One important way that children, including infants, learn how to respond to their environment—for instance, what is “safe” and what is “dangerous”—is by taking cues from their parents or caregivers. But as 2010 NARSAD Young Investigator Grantee Jacek Debiec, M.D., Ph.D., and a colleague point out in new research, that cue-based learning is a two-edged sword.
It’s a bad idea to get too close to the kitchen stove when the burners are on. Cues leading children to learn such things are crucial to their development and adaptation to different environments—everything does not have to be learned by “trial and error.” But what if a parent who has just come back from a tour in Afghanistan, suffers from post-traumatic stress disorder (PTSD) and takes cover under the kitchen table or hides in a closet every time he hears a loud sound? Learning to imitate that behavior or register the fear that drives it would not be at all helpful to a child.
Dr. Debiec, of the University of Michigan, and Dr. Regina Marie Sullivan, Ph.D., of New York University, confirm in a paper published online in the Proceedings of the National Academy of Sciences today, that emotional trauma and fear are indeed transmitted across generations, even when the response is pathological, as in PTSD or with various phobias. The team has gained new insight into how this fear learning develops in the brain and can have long-lasting impact.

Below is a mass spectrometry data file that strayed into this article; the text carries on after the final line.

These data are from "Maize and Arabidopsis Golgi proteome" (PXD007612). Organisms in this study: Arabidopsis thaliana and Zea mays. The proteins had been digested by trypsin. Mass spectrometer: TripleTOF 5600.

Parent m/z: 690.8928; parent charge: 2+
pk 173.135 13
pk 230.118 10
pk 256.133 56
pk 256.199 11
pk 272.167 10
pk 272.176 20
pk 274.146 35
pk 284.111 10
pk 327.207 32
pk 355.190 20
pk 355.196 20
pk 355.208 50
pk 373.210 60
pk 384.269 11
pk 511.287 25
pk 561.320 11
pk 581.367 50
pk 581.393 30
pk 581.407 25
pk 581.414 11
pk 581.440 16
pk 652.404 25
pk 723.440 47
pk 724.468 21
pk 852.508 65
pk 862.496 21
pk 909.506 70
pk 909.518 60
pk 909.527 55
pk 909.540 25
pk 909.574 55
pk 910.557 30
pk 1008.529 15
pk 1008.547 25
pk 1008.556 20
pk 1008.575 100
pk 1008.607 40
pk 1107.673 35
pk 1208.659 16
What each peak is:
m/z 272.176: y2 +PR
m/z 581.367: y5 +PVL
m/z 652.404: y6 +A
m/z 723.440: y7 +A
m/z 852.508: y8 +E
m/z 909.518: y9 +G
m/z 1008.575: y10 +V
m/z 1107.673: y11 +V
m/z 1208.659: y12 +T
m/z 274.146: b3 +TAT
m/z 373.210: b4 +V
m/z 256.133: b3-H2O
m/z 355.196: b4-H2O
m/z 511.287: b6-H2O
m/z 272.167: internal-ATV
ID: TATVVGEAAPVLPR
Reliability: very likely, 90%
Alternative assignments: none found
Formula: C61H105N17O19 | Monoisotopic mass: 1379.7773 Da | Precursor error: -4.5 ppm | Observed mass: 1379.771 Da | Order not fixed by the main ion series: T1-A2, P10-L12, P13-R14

Working with animal models, the researchers demonstrated that a mother rat trained to fear a peppermint-like odor transmits that fear to her infant pups when she expresses her fear in their presence. This is the experimental equivalent of a non-normal, pathological fear—for example, being undone by loud sounds because one has been exposed to trauma in a war zone.
Drs. Debiec and Sullivan examined brain activity in the rat pups, and traced the fear response to neural activity in two parts of the amygdala, the brain area known to coordinate the response to fear. They also noted an associated increase in the pups’ stress response, evidenced by elevated levels of the stress hormone corticosterone; this stress response occurred even when the mother wasn’t present if the pups had already picked up the cued fear response from her. The researchers found this fear-associated learning that causes an elevated stress response was hard-wired early in pups’ development and had an enduring effect.
If the researchers used a medication to “inactivate” the amygdala, the pups were prevented from learning their mother’s fear of peppermint odor. Similarly, if they inactivated the alarm response system in the brain that induces elevated levels of corticosterone, the maternal fear was also not passed on to the pups. While this is not a practical possibility—or wish—it does help identify the structures in the brain that are impacted by cue-associated fear learning that gets passed from parent to child.
This study has also been featured in the following new sources: